A view down the Qadisha Valley…
The Qadisha Valley is widely regarded as one of the most beautiful places in Lebanon. With its trails set amid steep cliffs, waterfalls, rock-cut tombs and monasteries it is hard to argue with this impression. When we visited we had the valley almost entirely to ourselves – there were just a few locals going about their business.
A long, deep gorge that begins near Batroun in the west, the valley rises dramatically to its head just below the lovely mountain town of Bcharre. Villages with red-tiled roofs perch atop hills or cling precariously to the mountain sides; the Qadisha River (Nahr Abu Ali), with its source just below the Cedars, runs along the valley floor, while Lebanon’s highest peak, Qornet as-Sawda towers above.
The word qadisha stems from the Semitic word for ‘holy’ and the valley’s steep, rocky sides have made it a natural fortress for persecuted religious minorities for millennia. Among these groups were the Jacobites (Syrian Orthodox), Melchites (Greek Orthodox), Nestorians, Armenians, and even Ethiopians. The Maronites, however, are the dominant Christian group in the valley. From the 5th century onwards, the Maronites made this area their refuge.
Today the valley is still scattered with monasteries, hermitages and cave churches that are open to explore. Most of the villages perched atop the cliffs surrounding the valley remain almost exclusively Maronite.
Because of its natural beauty and rich heritage the Qadisha Valley was recognized as a World Heritage site by Unesco in 1998.
A good section of the only road actually within the Qadisha Valley… The valley is nearly 50km long:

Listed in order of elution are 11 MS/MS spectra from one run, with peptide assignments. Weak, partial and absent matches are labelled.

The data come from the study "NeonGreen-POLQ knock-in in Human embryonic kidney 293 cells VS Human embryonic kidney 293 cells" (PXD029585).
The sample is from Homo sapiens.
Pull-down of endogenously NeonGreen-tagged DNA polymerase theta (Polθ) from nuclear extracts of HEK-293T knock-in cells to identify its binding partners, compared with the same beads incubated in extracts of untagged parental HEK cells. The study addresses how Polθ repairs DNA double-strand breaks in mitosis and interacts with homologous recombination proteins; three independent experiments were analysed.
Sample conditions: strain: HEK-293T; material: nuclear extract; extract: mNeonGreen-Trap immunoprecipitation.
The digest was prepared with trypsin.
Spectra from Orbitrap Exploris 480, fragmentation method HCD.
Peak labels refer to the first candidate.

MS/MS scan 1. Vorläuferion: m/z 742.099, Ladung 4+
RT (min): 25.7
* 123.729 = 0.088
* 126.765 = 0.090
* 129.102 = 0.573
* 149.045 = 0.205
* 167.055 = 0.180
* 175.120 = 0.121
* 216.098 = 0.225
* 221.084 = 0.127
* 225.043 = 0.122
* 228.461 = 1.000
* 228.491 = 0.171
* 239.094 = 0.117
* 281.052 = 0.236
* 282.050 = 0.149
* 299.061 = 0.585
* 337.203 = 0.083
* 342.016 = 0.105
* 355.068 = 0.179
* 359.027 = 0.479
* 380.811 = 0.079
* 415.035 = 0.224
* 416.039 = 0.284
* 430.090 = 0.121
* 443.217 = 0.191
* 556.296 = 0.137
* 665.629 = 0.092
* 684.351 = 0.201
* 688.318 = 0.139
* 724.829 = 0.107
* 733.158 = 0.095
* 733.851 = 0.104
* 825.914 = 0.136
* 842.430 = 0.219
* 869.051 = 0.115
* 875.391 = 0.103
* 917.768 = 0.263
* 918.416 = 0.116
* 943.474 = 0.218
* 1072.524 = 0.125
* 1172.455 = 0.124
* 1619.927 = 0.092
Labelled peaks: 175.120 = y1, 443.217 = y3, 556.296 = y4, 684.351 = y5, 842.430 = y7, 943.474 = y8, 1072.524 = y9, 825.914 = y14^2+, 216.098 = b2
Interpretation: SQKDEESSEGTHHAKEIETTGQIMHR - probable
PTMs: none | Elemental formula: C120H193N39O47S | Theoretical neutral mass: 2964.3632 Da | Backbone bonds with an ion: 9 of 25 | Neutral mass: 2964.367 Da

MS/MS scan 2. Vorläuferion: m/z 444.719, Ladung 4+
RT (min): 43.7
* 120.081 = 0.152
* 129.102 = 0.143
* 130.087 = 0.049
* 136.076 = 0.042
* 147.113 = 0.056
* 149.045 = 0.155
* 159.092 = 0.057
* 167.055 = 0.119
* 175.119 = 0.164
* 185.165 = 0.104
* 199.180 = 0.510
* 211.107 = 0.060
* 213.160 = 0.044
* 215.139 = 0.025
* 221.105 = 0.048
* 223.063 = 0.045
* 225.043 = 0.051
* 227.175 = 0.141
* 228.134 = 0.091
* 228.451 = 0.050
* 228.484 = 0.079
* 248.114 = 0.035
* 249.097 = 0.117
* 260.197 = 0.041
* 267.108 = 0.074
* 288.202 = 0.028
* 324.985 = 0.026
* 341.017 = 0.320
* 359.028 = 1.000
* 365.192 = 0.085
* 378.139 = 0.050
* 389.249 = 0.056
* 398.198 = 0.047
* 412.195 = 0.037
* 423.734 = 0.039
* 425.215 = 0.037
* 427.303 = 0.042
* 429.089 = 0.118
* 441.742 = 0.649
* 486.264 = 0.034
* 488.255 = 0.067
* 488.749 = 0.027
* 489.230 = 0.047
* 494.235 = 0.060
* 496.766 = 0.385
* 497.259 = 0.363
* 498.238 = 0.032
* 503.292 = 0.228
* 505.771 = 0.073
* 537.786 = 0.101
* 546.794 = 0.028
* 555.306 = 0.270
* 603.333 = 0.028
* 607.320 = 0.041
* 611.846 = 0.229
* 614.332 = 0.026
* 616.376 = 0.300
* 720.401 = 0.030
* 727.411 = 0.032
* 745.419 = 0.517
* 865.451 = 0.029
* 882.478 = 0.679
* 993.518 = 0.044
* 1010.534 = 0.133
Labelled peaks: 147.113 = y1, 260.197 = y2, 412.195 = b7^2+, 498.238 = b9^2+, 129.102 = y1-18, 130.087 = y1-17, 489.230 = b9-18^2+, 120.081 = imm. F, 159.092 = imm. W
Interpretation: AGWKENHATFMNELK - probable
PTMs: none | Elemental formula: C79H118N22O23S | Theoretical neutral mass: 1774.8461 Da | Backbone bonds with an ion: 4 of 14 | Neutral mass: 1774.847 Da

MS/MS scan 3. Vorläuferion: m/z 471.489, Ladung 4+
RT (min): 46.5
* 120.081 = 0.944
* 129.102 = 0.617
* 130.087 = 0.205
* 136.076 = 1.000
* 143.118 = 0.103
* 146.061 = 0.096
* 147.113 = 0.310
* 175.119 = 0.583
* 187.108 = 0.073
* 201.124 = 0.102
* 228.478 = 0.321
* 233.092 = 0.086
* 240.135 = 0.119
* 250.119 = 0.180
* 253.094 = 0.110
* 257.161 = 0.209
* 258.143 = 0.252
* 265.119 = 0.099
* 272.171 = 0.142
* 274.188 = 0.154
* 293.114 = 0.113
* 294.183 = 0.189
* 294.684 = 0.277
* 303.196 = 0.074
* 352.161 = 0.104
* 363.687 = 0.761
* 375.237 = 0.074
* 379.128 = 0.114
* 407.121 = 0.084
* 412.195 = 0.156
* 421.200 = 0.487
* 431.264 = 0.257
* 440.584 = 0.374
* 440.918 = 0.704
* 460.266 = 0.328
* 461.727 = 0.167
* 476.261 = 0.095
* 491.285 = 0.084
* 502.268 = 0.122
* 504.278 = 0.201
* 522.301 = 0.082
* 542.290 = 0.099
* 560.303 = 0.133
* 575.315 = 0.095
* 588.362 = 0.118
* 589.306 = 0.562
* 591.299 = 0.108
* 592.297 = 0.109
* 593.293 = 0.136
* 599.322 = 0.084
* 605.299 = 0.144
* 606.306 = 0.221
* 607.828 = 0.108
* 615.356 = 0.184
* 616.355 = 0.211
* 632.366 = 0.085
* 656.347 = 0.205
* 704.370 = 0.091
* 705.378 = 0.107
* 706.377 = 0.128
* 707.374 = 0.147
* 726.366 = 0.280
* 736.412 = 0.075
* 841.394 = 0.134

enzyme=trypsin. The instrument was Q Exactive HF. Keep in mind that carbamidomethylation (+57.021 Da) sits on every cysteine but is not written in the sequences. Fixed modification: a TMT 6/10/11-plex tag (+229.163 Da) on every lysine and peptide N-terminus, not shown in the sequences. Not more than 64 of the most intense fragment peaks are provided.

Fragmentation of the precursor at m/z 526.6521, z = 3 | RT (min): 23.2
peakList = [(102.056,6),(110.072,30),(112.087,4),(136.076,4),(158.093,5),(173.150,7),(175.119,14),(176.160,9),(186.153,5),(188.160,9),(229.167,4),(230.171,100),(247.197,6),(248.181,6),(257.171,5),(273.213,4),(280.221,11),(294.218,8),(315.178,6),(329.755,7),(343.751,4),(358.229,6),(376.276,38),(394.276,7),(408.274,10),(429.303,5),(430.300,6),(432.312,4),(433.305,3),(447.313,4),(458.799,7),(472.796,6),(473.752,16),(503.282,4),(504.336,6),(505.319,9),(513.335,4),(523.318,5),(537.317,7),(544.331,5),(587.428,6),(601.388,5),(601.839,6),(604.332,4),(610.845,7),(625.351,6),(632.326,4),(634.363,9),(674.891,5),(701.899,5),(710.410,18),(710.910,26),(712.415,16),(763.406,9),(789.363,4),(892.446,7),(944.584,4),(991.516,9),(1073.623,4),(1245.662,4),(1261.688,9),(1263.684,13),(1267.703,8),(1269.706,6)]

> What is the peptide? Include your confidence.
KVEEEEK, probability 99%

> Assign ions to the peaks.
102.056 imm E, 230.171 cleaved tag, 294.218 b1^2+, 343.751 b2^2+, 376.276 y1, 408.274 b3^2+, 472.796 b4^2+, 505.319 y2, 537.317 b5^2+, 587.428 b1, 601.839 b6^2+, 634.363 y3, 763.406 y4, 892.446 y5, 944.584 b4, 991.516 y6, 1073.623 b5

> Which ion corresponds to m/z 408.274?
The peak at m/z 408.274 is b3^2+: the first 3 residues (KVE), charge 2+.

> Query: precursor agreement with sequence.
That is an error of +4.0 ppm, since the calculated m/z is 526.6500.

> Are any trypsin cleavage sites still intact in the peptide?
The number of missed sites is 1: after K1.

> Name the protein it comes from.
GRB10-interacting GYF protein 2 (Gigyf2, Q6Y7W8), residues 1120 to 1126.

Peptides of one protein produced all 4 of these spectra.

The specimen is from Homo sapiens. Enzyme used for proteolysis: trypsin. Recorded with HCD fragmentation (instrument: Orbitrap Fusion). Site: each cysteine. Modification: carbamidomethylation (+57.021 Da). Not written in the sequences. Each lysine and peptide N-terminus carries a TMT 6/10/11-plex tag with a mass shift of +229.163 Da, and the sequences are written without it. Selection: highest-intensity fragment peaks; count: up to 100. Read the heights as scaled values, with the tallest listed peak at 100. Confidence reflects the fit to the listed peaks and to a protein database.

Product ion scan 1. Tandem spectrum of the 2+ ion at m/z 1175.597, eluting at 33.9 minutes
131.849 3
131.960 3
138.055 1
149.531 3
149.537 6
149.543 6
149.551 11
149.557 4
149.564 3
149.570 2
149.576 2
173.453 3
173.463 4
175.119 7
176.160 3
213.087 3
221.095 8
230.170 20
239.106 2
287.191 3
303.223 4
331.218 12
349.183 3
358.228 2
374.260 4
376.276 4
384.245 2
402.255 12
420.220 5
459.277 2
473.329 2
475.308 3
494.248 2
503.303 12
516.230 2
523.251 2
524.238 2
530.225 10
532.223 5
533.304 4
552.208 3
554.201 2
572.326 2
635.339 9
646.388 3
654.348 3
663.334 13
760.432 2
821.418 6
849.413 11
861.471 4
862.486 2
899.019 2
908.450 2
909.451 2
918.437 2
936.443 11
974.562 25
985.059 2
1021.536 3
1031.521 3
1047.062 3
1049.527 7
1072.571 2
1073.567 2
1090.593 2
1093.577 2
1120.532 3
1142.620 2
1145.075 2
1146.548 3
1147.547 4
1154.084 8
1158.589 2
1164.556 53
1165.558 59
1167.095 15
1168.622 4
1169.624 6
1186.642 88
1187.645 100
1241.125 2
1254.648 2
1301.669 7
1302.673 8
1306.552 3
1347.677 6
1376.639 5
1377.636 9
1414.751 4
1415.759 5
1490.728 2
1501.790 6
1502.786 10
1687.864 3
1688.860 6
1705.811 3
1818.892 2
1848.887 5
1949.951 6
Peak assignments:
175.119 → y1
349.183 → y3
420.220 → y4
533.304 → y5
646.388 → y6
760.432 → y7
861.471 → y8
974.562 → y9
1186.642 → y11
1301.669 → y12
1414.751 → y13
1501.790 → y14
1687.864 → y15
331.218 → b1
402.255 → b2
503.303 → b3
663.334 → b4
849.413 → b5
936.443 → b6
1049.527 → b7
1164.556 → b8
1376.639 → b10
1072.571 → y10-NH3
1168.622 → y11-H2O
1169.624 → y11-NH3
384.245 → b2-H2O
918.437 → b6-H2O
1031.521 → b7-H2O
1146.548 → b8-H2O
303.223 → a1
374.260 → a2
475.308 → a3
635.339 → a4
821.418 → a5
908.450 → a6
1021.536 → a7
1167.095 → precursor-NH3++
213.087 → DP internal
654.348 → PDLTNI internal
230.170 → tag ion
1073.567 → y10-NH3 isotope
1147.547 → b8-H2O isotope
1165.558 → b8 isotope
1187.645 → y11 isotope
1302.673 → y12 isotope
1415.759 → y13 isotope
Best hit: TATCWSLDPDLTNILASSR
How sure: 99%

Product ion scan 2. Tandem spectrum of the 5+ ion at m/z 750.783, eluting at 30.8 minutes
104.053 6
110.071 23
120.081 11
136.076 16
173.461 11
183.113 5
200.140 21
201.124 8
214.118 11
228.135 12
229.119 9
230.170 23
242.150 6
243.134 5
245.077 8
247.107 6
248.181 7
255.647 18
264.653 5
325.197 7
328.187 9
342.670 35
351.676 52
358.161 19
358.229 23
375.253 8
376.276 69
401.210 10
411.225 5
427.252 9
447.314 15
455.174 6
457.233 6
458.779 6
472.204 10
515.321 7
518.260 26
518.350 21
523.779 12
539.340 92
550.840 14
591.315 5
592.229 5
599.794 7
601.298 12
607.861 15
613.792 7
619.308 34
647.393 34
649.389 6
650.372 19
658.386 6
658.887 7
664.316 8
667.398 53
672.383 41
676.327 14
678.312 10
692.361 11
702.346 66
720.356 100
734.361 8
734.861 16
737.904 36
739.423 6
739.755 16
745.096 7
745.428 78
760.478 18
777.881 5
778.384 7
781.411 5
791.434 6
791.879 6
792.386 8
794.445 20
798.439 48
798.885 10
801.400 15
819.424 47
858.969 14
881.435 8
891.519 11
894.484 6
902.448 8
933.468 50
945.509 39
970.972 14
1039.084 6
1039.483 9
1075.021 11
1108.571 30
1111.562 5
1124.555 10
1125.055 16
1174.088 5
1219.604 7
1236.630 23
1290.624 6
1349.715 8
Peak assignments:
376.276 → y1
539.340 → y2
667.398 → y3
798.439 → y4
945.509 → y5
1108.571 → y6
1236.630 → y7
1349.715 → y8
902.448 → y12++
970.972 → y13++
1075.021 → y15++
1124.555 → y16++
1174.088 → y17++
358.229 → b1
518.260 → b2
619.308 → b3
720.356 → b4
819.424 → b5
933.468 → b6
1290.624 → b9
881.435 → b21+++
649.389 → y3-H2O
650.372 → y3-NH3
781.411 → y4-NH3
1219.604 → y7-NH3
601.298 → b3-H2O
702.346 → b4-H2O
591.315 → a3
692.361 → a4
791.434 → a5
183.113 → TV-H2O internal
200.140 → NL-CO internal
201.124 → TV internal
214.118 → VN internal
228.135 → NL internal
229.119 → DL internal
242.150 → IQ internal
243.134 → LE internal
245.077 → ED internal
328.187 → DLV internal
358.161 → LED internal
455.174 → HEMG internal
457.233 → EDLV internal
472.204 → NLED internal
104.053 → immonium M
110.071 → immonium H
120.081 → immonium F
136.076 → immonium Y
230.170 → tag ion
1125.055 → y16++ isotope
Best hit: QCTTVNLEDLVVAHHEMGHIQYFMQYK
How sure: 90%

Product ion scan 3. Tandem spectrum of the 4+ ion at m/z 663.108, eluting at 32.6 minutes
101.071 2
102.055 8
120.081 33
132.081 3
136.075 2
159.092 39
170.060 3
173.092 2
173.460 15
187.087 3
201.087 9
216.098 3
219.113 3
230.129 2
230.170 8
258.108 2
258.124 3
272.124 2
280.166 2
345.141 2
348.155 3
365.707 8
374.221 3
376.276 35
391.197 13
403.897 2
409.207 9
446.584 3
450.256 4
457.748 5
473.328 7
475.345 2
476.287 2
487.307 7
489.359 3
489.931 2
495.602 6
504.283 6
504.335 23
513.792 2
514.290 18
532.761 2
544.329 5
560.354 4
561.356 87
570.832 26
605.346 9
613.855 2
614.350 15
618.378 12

Here is a map of the valley and surrounding area so you can get a better sense of the layout… Click on the map to bring it up to full size:
The steep cliffs lining the valley make for some impressive scenery:
I thought this waterfall framed by a natural bridge was pretty impressive:
Even with a 4WD, vehicles are only able to make it to the entrance of the Qadisha Valley. The rest of the valley must be covered on foot… Supplies are brought in by teams of donkeys such as those you see below:
It is remarkable to me that people are able to scratch out an existence on such steep cliffs and in such a remote area:
One of the monasteries in the valley:
At least one modern-day hermit has made his home in the Qadisha Valley. Father Dario Escobar, who inhabits a hidden cave cell near one of the rock-cut chapels, is a 75-year-old Colombian monk who is happy to call the Qadisha his home. Though he’ll hospitably open the door to passers-by, he values the tranquility and opportunity for a simple existence afforded by life on the valley floor:
The best way to hike into the valley is to take one of the steep goat tracks that leads out of Bcharre and down to the valley below (if you can find them). Here is a view of the Qadisha Valley from the top as we were just starting our way down the cliffs:
A pretty, welcoming town in the heart on the edge of the Qadisha Valley, Bcharre is a good place to base yourself for a few days while exploring the valley below. Famous as the birthplace of Khalil (or Kahlil, as some locals insist) Gibran and the stronghold of the right-wing Maronite Christian Phalange party, the town is pleasant to explore and serves as a good place to stock up on provisions:
A view of Bcharre from across the Qadisha Valley:
And a similar view of Bcharre from across the valley with night settling in:
This road continuing beyond Bcharre leads over over Dahr el-Qadib and out to Baalbek. However, it is closed for most of the year due to snow:
Starting up the mountain on the road to Baalbek – it was almost summer when we visited:
This is where I stopped… The road had been cleared this far by a bulldozer, but I could see that the area just beyond this point had been buried under an avalanche:
At the base of Dahr el-Qadib is this Lebanese military base: